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WPCS 2.1.3
1.866.316.7268 [email protected]
WPCS 2.1.3

Status From Japan

Status from Japan

Current Status (October 19)

VACCINATIONS (percentages are of total population)

77.5% – Percentage receiving one dose

71% – Percentage Fully Vaccinated


  • The 7-day moving average has been decreasing for the last 62 days in a row. The average has gone down about 99% during that time.
  • The current country-wide 7-day moving average is the lowest it has been in more than 18 months.
  • Japan has begun experimenting with proof of vaccination at restaurants, hotels, sporting events, etc.
  • Japan has arranged to purchase the new Merck oral COVID drug. The first shipments will be arriving before the end of the year.
  • Booster vaccinations will start in December.
  • The rate of first-dose vaccinations has slowed down. The 80% mark may not be reached until November.
  • The fully vaccinated rate has reached the 70% mark.
  • The new PM has announced the new COVID framework for moving on will be completed next month. The new framework will be heavily dependent on vaccinations and testing. People will be required to submit proof of vaccination for many services.
  • Tokyo and Osaka have dropped all COVID restrictions for restaurants including hours of operation and serving alcohol.
  • The government is still recommending the use of masks.
  • International tourists are still not allowed entry to Japan.


In recent weeks, Japan has applied new measures and removed others, with rules varying from country to country. For example, new anti-virus measures range from extended self-isolation periods in government-selected facilities to an entry ban targeting even resident foreign nationals.

The country’s quarantine protocol for arrivals depends on the severity of the pandemic situation at their point of departure or in the places they have recently visited.

Japan has three types of extra measures included in its standard two-week quarantine period.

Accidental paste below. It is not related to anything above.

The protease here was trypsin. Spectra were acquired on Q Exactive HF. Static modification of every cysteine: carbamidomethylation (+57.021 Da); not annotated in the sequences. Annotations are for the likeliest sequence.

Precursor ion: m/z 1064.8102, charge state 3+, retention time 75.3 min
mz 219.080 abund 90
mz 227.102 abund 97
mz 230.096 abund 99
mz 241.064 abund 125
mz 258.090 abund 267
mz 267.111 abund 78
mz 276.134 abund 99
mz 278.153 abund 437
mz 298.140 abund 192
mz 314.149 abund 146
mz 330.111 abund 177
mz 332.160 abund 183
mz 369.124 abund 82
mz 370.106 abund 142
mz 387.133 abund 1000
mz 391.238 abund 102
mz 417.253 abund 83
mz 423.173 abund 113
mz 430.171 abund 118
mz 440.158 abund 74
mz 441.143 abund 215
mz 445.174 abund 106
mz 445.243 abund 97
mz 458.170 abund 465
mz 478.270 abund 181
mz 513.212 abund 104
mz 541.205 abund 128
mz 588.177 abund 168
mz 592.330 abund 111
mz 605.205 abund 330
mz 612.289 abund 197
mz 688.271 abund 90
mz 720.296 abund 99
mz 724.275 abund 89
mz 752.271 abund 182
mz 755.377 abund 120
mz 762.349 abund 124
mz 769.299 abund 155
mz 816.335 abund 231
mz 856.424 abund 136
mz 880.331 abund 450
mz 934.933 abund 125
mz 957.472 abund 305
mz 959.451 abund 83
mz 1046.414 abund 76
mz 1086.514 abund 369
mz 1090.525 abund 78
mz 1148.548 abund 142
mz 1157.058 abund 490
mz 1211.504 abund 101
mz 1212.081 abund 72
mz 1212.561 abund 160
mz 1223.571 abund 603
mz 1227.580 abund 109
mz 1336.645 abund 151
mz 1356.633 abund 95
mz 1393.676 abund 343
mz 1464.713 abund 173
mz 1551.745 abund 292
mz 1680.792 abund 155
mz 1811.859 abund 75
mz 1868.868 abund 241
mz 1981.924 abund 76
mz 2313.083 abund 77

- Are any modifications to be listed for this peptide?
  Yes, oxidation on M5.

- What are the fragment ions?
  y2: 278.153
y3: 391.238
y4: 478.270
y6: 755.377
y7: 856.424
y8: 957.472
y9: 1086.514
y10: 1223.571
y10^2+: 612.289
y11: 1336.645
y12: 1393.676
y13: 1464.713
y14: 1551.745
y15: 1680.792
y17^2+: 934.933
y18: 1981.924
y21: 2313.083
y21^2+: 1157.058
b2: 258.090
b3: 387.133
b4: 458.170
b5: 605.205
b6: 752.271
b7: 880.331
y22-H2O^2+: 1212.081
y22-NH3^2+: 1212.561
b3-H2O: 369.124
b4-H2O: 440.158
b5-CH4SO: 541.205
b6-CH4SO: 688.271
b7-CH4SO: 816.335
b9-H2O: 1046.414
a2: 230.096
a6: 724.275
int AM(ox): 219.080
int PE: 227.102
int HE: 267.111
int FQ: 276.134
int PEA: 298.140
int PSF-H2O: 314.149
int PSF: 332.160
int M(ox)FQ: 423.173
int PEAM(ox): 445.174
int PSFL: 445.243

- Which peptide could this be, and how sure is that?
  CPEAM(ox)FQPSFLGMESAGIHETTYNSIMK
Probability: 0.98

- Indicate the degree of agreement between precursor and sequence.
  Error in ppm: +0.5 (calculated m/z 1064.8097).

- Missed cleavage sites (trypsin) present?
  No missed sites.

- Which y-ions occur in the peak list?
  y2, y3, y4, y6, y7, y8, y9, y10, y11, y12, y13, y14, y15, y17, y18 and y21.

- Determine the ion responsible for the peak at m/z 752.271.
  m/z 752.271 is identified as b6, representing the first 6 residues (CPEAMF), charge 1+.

• For arrivals from countries with new coronavirus variants where the spread of COVID-19 is relatively under control: self-isolation for three days in government-designated facilities and testing for COVID-19 at the end of their stay.
  • For arrivals from countries where new, more deadly variants have been discovered: self-isolation for six days in designated facilities and two rounds of testing. Those who test negative on the sixth day are allowed to self-quarantine at home or elsewhere for the remainder of the 14-day period.
  • For arrivals from India and some of its neighboring countries: a total entry ban for all foreign nationals, including those with valid residence status in Japan. Japanese citizens are allowed to re-enter but are required to spend 10 days in government-designated facilities and take three COVID-19 tests.

Expenses for stays at designated facilities are covered by the government and include three meals per day.

All arrivals are required to self-isolate for 14 days after entering the country and are required to report their health condition and whereabouts. Fully vaccinated Japanese citizens and foreign residents will only have to quarantine for 10 days regardless of where they are coming from.

All arrivals are prohibited from using public transportation during the 14-day quarantine period, except for special train cars on certain lines. Their travel options include the use of a rental car or specially designated taxis to get to their accommodations for the self-isolation period.

During the two-week period, people who self-isolate at home or other facilities of their choice are allowed to go out for essential purposes, such as buying groceries and other necessities, but are asked to limit their outings. Such outings are not permitted for those who are required to stay in government-designated facilities.

People who do not comply with the quarantine measures may face penalties, such as having their names or other personal information disclosed publicly. Foreign nationals who break the rules can lose their residence status.

Aside from border control measures, the revised Quarantine Act says that those who test positive and refuse to be hospitalized may face a maximum ¥1 million fine or up to a year in prison.

Those who refuse to answer or provide false information to health authorities could be slapped with a maximum fine of ¥500,000 or face jail time of up to six months.